Shaw Wallace & Company Limited, abbreviated to SWC, was an Indian liquor manufacturer headquartered in the Wallace House in Kolkata, West Bengal. It was established in 1886 by Robert Gordon Shaw and Charles William Wallace. It was involved in the production and sales of Indian Made Foreign Liquor (IMFL). The two biggest brands of SWC were Royal Challenge whisky and Director's Special whisky.
|Fate||Merged with United Spirits Ltd|
|Founded||British India (1886 )|
|Founder||Robert Gordon Shaw|
|Defunct||1 April 2007|
|Products||Brewery, alcoholic beverages|
In mid-2005, SWC's spirits business was acquired by the United Breweries Group (UB Group) and its breweries and beer business was acquired by SABMiller. On 1 April 2008, Shaw Wallace was merged with United Spirits Ltd, a subsidiary of the UB Group.
Shaw Wallace & Company Limited was established in 1886 by Robert Gordon Shaw and Charles William Wallace (1855–1916). Prior to 1999, SWC was into diversified businesses, which it shed as part of a restructuring plan. It 1999, it sold Calcutta Chemicals Ltd and Detergents India Ltd to Henkel SPIC.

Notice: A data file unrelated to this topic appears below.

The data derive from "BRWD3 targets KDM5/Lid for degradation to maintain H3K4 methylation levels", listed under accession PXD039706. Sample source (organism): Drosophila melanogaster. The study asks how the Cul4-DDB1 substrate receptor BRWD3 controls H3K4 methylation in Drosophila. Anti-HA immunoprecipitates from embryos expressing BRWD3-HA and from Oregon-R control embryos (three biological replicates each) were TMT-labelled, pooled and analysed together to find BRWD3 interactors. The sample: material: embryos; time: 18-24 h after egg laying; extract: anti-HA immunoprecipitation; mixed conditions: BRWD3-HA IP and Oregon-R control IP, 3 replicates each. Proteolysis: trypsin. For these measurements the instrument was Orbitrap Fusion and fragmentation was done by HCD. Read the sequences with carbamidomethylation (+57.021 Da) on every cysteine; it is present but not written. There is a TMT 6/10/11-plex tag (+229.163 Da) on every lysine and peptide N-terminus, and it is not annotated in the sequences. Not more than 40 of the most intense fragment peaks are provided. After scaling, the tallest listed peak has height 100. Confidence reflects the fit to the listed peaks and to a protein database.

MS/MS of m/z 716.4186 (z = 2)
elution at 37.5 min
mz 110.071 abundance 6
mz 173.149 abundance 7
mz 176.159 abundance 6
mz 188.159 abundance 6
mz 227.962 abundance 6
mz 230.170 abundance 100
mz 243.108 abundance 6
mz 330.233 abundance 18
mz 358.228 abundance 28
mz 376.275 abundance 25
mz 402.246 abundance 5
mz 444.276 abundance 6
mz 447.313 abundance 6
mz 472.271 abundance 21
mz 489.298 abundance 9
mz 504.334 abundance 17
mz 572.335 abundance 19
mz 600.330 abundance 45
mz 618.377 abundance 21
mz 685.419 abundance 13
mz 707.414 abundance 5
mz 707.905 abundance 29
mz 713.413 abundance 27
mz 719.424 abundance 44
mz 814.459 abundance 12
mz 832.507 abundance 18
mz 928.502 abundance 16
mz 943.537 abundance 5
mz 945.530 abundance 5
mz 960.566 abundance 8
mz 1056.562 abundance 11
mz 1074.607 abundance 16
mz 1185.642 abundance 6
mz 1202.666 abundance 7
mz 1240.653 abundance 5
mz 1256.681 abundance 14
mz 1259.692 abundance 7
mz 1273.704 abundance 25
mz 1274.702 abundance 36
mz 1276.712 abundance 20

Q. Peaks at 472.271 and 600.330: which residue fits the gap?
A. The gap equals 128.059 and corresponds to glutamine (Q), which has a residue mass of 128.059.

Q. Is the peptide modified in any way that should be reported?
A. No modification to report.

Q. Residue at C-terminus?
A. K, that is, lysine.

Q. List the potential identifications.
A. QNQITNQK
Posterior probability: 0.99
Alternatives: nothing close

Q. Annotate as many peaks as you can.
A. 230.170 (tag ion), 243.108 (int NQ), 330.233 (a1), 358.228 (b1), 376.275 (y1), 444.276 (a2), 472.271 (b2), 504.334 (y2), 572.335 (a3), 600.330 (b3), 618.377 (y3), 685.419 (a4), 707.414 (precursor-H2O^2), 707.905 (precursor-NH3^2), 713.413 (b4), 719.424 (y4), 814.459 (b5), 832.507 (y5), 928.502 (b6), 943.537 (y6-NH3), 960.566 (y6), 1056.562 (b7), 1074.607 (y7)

On 21 March 2005, UB Group increased their ownership of Shaw Wallace to 54.54%. Since Manu Chhabria had died three years earlier, the deal was approved by his widow Vidya Chhabria. SWC's breweries and beer business was acquired by SABMiller. Royal Challenge beer, which is mainly sold in the state of Andhra Pradesh, is with SABMiller.
During 2006-07, Shaw Wallace & Company Ltd recorded a net sales turnover of Rs 1388.5 million, (Rs 1155.2 million in 2005-06), total income of Rs 2321.5 million (Rs 2933.8 million in 2005-06), while the profit after tax was Rs 820.7 million (Rs 468.6 million in 2005-06). Director S.R. Gupte announced on 29 September 2007 that merger talks would soon get underway between United Spirits and Shaw Wallace. The merger was later approved by the Shaw Wallace board of directors.
Sega Mega DriveEdit
In India, distribution of the Sega Mega Drive was handled by Shaw Wallace Electronics, with the products being sold for ₹18,000 (US$260). Sega entered the partnership in the northern hemisphere spring of 1995 because it wanted to circumvent an 80% import tariff. The distribution of Sega products was acquired by Maze Marketing (now Mitashi Edutainment) later that year.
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- "Screen digest." Screen Digest Ltd., 1995. Retrieved from Google Books on 2 November 2011. "Sega tackles Indian market with local maker From spring 1995, Sega will start manufacturing video games consoles in India with local partner Shaw Wallace. Move will circumvent 80 per cent import tariff on games units which currently[...]"